Editor’s Note: The spring-summer issue of our print magazine “Out and about with The Berkshire Edge” is now available for free at Over 140 high traffic locations in the Berkshires and beyond. Our magazine focuses entirely on where to go and what to do in the Berkshires during this three month period. This item is a feature of this issue. Pick up a copy of the magazine in print or read it online.
There was no clear evacuation plan. No idea when or how we’d get out of it. The flashing lights, pulsing sounds, and poorly rendered graphics were just too much to resist. The finality of the “Game Over” warnings meant nothing to us. We had quarters. Many of them. Aligned to the dashboard. The other players, including the little redhead, knew it was our machine. They gave us space.
We made our rounds, snapping flippers and joysticks – outwitting Blinky, Pinky, Inky and Clyde amid tasty pellets; swing from the vines to save Donkey Kong from Mario; and light up as many bells as possible on the Iron Maiden pinball machine.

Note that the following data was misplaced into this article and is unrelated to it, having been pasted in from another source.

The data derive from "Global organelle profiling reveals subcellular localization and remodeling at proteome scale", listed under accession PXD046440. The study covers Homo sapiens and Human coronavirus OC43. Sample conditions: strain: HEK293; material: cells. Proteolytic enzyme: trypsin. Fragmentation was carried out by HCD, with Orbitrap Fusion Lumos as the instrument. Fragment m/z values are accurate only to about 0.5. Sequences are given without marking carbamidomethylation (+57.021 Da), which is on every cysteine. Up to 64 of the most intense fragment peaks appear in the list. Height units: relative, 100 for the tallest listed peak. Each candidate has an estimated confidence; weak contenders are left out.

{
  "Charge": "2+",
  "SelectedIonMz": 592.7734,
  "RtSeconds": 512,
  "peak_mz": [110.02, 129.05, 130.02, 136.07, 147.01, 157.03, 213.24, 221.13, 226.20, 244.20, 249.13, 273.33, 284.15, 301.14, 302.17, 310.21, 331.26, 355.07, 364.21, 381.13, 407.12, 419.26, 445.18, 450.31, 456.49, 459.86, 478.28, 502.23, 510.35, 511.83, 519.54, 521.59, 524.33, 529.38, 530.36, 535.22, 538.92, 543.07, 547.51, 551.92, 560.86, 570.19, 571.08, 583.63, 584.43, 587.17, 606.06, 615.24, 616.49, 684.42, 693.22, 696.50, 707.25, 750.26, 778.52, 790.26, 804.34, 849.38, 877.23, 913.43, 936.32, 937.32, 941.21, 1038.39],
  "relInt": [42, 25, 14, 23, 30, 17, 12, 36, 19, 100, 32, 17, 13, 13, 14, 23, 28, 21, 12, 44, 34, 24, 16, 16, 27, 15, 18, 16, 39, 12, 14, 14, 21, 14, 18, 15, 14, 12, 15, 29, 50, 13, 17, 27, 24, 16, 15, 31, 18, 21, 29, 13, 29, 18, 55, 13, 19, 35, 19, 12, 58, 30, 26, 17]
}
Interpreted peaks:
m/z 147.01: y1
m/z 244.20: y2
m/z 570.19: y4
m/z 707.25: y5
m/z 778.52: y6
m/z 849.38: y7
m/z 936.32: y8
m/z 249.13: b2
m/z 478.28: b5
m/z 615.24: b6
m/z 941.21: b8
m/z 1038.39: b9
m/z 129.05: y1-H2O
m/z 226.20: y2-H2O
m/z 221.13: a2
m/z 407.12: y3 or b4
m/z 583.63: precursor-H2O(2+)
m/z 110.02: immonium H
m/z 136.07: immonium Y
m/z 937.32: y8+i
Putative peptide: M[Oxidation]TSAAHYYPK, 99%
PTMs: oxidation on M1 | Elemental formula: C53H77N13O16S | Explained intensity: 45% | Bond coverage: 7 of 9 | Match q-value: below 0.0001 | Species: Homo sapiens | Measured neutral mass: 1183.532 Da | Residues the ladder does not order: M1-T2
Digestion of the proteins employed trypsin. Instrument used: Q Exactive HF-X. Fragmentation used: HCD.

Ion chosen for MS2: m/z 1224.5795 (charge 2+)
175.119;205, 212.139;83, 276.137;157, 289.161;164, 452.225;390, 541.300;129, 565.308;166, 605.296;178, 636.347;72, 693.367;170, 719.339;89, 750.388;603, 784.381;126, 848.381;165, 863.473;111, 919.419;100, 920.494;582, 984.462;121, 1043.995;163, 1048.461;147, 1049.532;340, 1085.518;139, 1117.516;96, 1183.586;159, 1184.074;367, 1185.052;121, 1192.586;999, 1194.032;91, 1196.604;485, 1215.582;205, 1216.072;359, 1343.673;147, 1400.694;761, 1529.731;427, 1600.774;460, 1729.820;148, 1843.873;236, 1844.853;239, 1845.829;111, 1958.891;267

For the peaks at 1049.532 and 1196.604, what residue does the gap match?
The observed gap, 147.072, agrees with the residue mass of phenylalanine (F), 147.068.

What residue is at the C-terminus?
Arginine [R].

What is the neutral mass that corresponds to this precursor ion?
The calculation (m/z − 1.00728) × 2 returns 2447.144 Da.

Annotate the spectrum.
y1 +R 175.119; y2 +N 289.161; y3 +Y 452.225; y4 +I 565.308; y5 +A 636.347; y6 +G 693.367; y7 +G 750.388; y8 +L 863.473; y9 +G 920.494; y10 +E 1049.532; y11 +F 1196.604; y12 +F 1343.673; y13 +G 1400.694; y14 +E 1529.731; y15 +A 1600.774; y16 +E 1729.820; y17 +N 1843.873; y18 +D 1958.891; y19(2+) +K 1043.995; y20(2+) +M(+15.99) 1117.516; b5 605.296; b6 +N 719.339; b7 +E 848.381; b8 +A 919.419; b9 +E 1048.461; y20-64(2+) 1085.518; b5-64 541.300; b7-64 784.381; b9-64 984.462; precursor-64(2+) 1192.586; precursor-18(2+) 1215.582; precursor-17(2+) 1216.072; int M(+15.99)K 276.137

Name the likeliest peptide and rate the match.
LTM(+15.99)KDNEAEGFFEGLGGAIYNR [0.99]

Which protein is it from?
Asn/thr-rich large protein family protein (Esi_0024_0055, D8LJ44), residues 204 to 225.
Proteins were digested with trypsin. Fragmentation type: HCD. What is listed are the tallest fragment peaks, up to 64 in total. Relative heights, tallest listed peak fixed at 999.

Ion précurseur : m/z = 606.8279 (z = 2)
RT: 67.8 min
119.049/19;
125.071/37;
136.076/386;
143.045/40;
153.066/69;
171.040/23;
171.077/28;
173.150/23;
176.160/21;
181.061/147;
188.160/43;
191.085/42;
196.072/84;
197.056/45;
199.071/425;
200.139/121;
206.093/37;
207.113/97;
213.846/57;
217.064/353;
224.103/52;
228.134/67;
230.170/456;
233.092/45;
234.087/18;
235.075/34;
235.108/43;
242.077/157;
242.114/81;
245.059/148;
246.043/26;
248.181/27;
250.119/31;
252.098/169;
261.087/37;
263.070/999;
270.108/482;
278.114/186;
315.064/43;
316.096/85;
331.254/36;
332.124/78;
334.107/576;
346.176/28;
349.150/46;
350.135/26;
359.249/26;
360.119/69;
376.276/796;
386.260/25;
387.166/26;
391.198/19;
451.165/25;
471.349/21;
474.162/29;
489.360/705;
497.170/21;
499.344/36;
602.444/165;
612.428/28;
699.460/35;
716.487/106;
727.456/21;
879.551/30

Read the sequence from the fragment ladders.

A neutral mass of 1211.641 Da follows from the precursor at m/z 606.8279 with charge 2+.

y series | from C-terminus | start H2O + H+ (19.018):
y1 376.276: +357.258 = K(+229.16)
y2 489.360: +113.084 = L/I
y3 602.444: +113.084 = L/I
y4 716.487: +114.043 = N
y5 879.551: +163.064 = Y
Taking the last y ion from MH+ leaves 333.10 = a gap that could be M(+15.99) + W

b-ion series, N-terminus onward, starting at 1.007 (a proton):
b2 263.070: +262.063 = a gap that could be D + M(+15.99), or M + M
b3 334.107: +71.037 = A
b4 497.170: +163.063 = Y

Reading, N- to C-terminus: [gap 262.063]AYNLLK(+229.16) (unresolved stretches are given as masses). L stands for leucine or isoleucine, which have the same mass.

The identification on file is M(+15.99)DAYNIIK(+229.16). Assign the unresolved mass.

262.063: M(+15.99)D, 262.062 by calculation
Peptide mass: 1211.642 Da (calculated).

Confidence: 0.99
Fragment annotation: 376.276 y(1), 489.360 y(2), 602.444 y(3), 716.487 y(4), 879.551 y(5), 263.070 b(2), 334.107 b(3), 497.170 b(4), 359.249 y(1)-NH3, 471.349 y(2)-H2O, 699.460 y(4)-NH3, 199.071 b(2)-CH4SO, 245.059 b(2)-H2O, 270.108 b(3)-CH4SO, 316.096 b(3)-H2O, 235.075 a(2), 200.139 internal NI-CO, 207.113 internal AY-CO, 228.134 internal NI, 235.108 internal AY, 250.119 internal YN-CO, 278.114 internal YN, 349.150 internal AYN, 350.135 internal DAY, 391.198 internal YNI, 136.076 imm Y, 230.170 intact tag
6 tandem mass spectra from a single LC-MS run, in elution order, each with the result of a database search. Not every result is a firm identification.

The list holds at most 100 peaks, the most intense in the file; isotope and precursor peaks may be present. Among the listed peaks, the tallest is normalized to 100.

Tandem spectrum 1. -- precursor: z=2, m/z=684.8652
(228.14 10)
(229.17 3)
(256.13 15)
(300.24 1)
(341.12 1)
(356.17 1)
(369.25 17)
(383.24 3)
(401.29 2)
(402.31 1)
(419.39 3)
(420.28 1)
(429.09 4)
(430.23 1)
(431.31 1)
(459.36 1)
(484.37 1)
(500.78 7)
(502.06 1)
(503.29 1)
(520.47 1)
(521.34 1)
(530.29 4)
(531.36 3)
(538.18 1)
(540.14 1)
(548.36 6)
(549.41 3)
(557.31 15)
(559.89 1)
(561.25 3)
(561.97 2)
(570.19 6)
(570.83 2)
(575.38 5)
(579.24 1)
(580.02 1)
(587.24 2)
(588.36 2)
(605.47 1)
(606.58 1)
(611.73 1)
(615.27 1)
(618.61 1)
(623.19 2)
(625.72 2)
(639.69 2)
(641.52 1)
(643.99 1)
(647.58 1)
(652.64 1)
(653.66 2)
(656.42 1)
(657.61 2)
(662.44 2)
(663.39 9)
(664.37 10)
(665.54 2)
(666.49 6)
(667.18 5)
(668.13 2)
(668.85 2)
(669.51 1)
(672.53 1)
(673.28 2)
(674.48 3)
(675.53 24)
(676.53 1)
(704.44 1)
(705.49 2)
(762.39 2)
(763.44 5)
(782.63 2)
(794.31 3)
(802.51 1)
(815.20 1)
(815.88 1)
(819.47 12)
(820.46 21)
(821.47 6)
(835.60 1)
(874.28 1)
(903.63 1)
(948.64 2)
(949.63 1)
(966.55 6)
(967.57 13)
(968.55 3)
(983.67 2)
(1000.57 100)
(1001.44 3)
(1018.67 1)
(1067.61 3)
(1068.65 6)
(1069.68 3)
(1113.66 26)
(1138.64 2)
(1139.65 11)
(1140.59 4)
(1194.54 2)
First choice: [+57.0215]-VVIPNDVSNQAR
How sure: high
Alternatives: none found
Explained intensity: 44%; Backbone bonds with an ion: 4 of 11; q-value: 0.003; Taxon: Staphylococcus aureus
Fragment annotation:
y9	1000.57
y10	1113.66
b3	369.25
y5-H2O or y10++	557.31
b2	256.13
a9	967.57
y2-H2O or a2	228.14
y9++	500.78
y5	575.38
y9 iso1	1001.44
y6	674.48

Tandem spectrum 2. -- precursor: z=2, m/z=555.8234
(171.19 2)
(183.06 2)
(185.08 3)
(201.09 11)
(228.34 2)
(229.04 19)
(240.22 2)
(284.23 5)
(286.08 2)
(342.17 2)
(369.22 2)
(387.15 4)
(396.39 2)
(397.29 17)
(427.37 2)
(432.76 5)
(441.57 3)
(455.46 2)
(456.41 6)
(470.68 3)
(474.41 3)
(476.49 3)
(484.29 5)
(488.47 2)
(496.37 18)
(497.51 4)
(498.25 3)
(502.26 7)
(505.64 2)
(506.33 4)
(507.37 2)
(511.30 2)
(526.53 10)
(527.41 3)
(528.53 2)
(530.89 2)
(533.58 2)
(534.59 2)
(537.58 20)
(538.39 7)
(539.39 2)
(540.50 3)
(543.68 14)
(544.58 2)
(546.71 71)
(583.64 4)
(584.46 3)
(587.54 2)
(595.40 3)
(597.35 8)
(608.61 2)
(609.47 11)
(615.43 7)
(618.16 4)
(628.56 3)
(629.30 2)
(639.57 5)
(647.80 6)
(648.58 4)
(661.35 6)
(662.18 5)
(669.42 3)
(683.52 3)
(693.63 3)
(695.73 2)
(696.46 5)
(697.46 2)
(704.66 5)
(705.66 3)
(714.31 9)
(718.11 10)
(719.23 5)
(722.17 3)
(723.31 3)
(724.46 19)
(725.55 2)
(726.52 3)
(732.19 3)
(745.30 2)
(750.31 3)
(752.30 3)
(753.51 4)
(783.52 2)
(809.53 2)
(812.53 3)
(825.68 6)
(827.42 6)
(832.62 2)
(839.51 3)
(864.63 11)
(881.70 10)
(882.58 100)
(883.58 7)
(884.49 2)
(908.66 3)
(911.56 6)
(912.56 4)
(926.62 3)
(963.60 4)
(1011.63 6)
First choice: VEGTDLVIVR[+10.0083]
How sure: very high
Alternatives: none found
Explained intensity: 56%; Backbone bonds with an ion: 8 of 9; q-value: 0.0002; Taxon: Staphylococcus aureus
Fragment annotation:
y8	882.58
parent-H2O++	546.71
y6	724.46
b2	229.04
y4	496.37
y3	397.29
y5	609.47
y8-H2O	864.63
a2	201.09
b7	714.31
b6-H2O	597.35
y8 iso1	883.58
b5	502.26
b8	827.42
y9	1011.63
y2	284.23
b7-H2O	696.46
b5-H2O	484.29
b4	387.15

“People should come here,” says my teenage daughter Lillie, looking over our final quarters. “This place is awesome. I would tell people to come here.
Despite its popularity, the village of Rhinebeck isn’t really known for its backroom arcade at Megabrain, , Rhinebeck’s black-owned comic book shop that relies on a dedicated clientele. Rather, it is usually associated with several hundred years of American history, ranging from the Dutch settlement in the Hudson Valley to the Revolutionary War, FDR’s fondness for the city and beyond. Today, Rhinebeck is a favorite of transplanted New Yorkers and visitors alike, who revel in its quaint-to-groovy independent shops, restaurants and cultural offerings, as well as the area’s natural beauty.
the majestic Beekman Weapons, the nation’s oldest continuously operated inn, pretty much sums up Rhinebeck’s historical relevance as a crossroads in American history. George Washington indeed slept there, as did Benedict Arnold and Alexander Hamilton (Aaron Burr – boo! – mainly frequented a nearby establishment that eventually burned down). It was there that Benjamin Harrison (not to be confused with his grandfather William Henry Harrison) and his running mate, Rhinebeck local Levi Morton, learned they had been nominated by the Republican National Convention (they were elected but quickly forgotten, their administration being reserved by Grover Cleveland). And it was at the Beekman Arms that FDR concluded each campaign for governor and president by addressing supporters from the porch of the inn.